Francesco Cocco, Salvatore Esposito, Alfredo Falvo, Gughi Fassino, Stephanie Gengotti, Alessandro Imbriaco, Claudio Morelli, Alessandro Pace, Giovanni Presutti, Marta Sarlo, Daniele Vita, Antonio Zambardino and Valentina Vannicola.
It is with great pleasure that we welcome a work by the English photographer Mark Henley, who for some years now has lived in Switzerland. Mark boasts a wealth of experience, but the one thing that struck us in particular was a specific project of his which we believe perfectly ties in with the subject of this year’s festival: the money industry is the theme of Mark’s “The Vaults”, a journey through the grey, equivocal world of Swiss banking, of this separate little universe in the centre of Europe, indeed in the centre of the world economy, for better or for worse. The symbols and places of power, apparently normal and of an everyday beauty, are nevertheless shadowed by a thin, disconcerting veil of secrecy. Barely detectable sensations, fleeting thoughts, questions unasked as one turns the corner of an historical building: men in grey walking hurriedly along the city’s orderly, pristine streets. Mark’s narration is a genuine “film noir” that slowly unfolds among the beautiful streets of Zurich.
Israel is the guest nation at this year’s Festival: and the collection of works from that country on display may be deemed unique.
Felix Lupa is one of the most famous, representative artists of the new generation of Israeli photographers. “Dwellers of the magic car”, Felix’s project presented at this year’s Festival, delves into the difficult, unique lives of those living in the streets and back-lanes of Tel Aviv (although the place in question could be any city in any country). Their lives are interwoven with that of the metropolis, and very quickly with that of the photographer himself, who one way or another becomes an important character in the story itself. A unique, beautiful city and a fast-moving centre of frenetic lives. Two men whose experiences have taken them right across Europe, before uniting to constitute one single story in this particular city. Hopes and dreams, marginalization and suffering. A well-known street photographer who has always created his artwork in the city streets. A photographic project that quickly becomes something much more than just that. A simple, yet intense human tale told with considerable tact and respect for the main characters.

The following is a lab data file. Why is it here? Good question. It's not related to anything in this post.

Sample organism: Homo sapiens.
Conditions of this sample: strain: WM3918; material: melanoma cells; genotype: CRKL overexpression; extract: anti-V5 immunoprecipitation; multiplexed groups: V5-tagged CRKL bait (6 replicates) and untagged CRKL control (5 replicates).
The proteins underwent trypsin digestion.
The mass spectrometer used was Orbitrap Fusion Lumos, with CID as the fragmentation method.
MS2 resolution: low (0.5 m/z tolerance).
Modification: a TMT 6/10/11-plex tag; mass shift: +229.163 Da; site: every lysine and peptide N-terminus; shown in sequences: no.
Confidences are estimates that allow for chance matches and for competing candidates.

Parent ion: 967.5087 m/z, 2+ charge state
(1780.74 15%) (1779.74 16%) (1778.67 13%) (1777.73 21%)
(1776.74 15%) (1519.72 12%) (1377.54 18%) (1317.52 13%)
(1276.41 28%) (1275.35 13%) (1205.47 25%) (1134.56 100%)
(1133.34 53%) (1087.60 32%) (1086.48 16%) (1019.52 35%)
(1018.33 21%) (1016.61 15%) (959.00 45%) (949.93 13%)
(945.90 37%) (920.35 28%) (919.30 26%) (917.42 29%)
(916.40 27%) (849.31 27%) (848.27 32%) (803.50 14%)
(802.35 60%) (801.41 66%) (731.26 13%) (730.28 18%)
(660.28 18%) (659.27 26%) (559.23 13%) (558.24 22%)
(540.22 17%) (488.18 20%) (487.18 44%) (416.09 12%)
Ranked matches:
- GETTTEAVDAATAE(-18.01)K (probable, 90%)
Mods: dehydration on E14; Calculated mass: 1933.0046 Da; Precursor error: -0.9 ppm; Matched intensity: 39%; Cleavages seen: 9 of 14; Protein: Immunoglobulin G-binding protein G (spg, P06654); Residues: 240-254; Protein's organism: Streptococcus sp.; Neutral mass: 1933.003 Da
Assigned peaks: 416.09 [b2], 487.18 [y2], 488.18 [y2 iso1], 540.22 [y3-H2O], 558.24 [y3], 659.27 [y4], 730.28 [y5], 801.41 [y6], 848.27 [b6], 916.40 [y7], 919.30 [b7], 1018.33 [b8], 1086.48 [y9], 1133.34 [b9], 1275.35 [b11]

We believe that the proposed theme and the artistic works on display are stimulating not only in artistic terms, but also from the point of view of the reflections on these extremely difficult topics that these works generate. No longer simply photographs, no longer simply art. This is yet another aspect of Citerna 2012 that underlines the Festival’s particular position within Italy’s cultural landscape.
Art and organizational direction: Associazione Culturale RE_Immagina_RE
Art advisor: Massimo Agus
General management: Enrico Milanesi
Administrative management: Antonio Guerrini
Organisation on behalf of Maxartis: Giovanna Griffo
Catalogue published by Petruzzi Editore, and edited by Associazione Culturale RE_Immagina_RE, Massimo Agus and Enrico Milanesi.
The following bodies and organisations significantly contributed towards the Festival:
The photo community Maxartis
The Historical Archives “Archiphoto”
Citerna’s tourism and cultural association “Pro Loco di Citerna”
The Italian Federation of Photographic Associations “FIAF”